You keep talking about some Current Report....

Current Report of What? "Why Social Security Will Be Just Fine (At Least Until I Die...)?"

by John Rogers 2005-01-19 07:24AM | 0 recs
Re: No crisis? Just keep telling yourself that.
[Y]ou are not entitled to your own facts.

But apparently right-wingers are.

In the years 2010-2025, 77 million people - 1 out of four citizens of the US - will begin collecting Social Security payments. By 2030, we will be at the point for where every retiree, there be only two workers(In the '40's, there were around 16).

Already accounted for in the 1983 SS reforms. Anyone who says otherwise is lying.

These workers will no longer be paying the Social Security payroll tax....

Only if the rightwingers get their way! Bush is actually perpetrating a double lie - not only is there no problem with the present system, but his proposal will actually cause the very problem it's supposed to be solving, by diverting nearly half the payroll tax coming into the system!

... the economy Bush is overseeing currently is likely to soar into the next decade with 3-4% year-on-year growth....(I'm a littel more skeptical of our prospects).

Thankfully, Bush will be gone in 2008, so historic rates of economic growth can resume. And we only need 2.8%, not 3-4%. What orifice are you pulling your figures out of?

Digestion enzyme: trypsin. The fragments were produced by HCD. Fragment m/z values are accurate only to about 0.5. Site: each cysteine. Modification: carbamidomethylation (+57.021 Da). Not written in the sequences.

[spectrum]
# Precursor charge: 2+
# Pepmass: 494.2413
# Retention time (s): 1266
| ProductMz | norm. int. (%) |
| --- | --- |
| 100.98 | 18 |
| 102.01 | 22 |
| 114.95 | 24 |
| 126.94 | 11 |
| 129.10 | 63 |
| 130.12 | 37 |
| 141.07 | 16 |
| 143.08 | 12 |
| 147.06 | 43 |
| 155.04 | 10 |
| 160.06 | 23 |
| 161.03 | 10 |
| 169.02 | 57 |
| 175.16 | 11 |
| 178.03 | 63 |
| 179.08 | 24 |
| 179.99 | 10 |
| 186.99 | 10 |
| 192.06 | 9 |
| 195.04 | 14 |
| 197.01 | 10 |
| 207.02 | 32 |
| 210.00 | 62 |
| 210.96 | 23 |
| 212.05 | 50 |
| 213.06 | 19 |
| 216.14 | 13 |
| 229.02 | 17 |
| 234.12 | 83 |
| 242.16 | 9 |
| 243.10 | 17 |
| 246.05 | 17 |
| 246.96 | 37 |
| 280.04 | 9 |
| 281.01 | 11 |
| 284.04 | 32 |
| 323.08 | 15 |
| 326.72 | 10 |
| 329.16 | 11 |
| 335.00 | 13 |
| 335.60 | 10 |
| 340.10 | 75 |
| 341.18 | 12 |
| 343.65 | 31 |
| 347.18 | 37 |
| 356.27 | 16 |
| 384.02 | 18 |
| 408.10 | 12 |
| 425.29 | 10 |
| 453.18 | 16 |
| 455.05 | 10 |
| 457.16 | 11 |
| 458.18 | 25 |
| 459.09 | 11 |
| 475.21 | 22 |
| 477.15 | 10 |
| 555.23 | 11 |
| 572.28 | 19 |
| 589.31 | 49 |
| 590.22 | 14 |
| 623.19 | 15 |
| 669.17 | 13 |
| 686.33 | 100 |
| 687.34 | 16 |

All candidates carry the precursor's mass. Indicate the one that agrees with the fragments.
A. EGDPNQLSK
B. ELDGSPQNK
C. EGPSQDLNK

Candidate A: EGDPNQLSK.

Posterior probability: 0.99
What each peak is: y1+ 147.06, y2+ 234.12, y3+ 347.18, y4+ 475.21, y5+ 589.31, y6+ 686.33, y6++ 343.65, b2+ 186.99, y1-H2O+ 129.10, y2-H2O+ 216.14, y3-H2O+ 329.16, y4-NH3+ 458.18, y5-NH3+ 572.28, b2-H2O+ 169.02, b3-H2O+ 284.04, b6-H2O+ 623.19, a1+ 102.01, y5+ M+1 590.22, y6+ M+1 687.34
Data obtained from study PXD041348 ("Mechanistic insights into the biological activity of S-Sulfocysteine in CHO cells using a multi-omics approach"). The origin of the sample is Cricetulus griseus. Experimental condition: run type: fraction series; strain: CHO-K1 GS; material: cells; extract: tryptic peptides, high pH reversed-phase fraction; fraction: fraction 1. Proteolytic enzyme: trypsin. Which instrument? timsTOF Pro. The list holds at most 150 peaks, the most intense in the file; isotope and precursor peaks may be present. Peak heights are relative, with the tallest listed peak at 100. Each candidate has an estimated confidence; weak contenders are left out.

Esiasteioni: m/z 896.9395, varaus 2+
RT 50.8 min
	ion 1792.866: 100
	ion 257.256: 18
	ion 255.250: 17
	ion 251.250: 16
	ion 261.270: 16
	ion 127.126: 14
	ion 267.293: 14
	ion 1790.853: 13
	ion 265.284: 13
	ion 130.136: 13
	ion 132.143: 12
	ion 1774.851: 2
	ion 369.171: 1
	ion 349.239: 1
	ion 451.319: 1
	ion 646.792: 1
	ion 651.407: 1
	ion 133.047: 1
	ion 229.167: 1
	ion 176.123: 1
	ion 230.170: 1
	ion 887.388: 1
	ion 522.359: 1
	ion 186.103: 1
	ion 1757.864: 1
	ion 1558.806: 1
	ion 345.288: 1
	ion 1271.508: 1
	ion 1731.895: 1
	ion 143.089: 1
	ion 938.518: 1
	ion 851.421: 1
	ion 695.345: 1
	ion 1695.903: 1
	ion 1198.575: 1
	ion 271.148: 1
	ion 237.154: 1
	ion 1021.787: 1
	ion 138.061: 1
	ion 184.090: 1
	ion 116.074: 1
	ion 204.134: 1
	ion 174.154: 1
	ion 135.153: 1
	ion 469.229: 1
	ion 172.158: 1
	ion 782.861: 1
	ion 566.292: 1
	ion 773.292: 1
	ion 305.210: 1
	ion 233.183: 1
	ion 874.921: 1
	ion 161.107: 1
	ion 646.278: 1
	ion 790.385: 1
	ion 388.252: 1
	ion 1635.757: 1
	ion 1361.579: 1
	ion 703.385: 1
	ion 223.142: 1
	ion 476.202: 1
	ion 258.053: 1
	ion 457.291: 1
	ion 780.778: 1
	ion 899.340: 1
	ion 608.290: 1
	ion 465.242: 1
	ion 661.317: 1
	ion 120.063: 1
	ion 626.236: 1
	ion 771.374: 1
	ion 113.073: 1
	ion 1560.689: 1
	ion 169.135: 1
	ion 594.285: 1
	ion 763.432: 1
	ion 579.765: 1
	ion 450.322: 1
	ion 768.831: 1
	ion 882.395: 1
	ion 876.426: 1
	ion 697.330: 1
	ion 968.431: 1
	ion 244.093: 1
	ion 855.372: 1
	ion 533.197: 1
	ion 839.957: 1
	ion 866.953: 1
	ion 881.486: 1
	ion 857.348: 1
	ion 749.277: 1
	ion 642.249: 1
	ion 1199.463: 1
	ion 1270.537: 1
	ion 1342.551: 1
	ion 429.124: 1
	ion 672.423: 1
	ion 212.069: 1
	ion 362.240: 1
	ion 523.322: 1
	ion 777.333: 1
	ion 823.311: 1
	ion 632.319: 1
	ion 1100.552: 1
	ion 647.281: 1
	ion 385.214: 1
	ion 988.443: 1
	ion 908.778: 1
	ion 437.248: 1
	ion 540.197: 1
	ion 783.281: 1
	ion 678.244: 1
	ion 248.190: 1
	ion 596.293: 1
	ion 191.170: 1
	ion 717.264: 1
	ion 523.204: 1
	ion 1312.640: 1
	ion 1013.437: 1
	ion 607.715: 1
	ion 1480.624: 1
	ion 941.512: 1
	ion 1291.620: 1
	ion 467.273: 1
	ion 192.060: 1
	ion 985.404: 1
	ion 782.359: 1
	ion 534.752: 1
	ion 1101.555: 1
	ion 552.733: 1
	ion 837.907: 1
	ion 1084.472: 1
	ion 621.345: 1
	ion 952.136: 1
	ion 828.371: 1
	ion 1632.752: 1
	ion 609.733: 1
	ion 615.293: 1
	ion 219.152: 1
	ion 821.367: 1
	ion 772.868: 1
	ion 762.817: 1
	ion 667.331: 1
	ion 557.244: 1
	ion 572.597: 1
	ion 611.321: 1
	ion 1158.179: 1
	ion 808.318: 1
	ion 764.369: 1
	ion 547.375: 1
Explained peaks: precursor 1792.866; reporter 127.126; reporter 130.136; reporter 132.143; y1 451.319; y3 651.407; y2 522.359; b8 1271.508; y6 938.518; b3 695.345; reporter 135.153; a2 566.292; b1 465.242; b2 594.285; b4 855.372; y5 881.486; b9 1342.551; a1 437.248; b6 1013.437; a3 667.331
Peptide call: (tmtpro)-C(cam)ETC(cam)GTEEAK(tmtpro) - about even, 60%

...  the "Trust Fund" has already been spent: it is IOU to the Boomers.

Let's see. I have a mortgage, an auto loan, and several credit cards with balances. And you know what? The money I've borrowed has already been spent, on my house, car, and other items. So by you're logic, I'm bankrupt. Those banks needn't bother sending me monthly bills anymore, because I can't possibly pay them back - the money has already been spent!

Well, that's the kind of "brain-damaged" logic you need to buy this whopper. But like I said, right-wingers are apparently entitled to their own "facts." Oh, and everything's just hunky-dory for the Iraqi election, too.

These Social Security liabilities must be added to the government's other liabilities: a huge one in Medicare (which no one is addressing)and the interest that we must pay on the national debt.

Let me get this straight. Bush creates huge deficits with his tax cuts and military spending, and huge Medicare liabilities with his Big Pharma Campaign Contribution Payback bill (aka the Medicare drug benefit), so the only logical thing to do is ... cut Social Security?? Wouldn't it make more sense to fix what Bush has screwed up, rather than robbing future retirees to pay for it?

Just keep telling yourself: Bush is all-knowing! Bush is all-powerful! Everything Bush does is wonderful!

Either that, or at long last, pull your head out.

by Mathwiz 2005-01-19 10:16AM | 0 recs
Re: No crisis? Just keep telling yourself that.